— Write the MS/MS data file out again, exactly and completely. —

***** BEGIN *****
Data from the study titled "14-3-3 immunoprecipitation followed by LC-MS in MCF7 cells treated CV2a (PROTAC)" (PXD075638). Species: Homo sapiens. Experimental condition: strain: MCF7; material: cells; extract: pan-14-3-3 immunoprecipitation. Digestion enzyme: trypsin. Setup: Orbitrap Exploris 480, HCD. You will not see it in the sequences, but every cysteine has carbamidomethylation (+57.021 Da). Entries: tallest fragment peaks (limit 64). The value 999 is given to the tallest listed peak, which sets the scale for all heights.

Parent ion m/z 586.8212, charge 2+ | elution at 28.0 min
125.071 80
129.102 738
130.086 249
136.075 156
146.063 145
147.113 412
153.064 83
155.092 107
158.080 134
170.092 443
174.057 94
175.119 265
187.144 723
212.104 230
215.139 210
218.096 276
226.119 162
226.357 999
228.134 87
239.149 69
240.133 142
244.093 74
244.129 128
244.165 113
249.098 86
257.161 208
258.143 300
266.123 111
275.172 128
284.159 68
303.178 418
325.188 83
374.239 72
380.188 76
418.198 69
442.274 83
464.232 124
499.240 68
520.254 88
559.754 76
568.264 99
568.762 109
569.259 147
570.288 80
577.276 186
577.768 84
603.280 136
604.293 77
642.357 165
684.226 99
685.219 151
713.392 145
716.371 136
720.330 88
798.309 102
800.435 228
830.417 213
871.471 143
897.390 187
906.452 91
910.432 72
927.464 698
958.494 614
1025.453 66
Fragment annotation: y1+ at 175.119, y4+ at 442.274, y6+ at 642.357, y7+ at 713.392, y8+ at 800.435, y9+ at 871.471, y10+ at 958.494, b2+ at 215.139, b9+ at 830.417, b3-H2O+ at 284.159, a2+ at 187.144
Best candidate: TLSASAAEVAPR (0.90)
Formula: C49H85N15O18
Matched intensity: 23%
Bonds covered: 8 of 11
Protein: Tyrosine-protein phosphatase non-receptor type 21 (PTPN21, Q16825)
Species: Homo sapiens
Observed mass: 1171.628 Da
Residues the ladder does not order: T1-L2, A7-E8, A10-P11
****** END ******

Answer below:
Data from the study titled "14-3-3 immunoprecipitation followed by LC-MS in MCF7 cells treated CV2a (PROTAC)" (PXD075638). Species: Homo sapiens. Experimental condition: strain: MCF7; material: cells; extract: pan-14-3-3 immunoprecipitation. Digestion enzyme: trypsin. Setup: Orbitrap Exploris 480, HCD. You will not see it in the sequences, but every cysteine has carbamidomethylation (+57.021 Da). Entries: tallest fragment peaks (limit 64). The value 999 is given to the tallest listed peak, which sets the scale for all heights.

Parent ion m/z 586.8212, charge 2+ | elution at 28.0 min
125.071 80
129.102 738
130.086 249
136.075 156
146.063 145
147.113 412
153.064 83
155.092 107
158.080 134
170.092 443
174.057 94
175.119 265
187.144 723
212.104 230
215.139 210
218.096 276
226.119 162
226.357 999
228.134 87
239.149 69
240.133 142
244.093 74
244.129 128
244.165 113
249.098 86
257.161 208
258.143 300
266.123 111
275.172 128
284.159 68
303.178 418
325.188 83
374.239 72
380.188 76
418.198 69
442.274 83
464.232 124
499.240 68
520.254 88
559.754 76
568.264 99
568.762 109
569.259 147
570.288 80
577.276 186
577.768 84
603.280 136
604.293 77
642.357 165
684.226 99
685.219 151
713.392 145
716.371 136
720.330 88
798.309 102
800.435 228
830.417 213
871.471 143
897.390 187
906.452 91
910.432 72
927.464 698
958.494 614
1025.453 66
Fragment annotation: y1+ at 175.119, y4+ at 442.274, y6+ at 642.357, y7+ at 713.392, y8+ at 800.435, y9+ at 871.471, y10+ at 958.494, b2+ at 215.139, b9+ at 830.417, b3-H2O+ at 284.159, a2+ at 187.144
Best candidate: TLSASAAEVAPR (0.90)
Formula: C49H85N15O18
Matched intensity: 23%
Bonds covered: 8 of 11
Protein: Tyrosine-protein phosphatase non-receptor type 21 (PTPN21, Q16825)
Species: Homo sapiens
Observed mass: 1171.628 Da
Residues the ladder does not order: T1-L2, A7-E8, A10-P11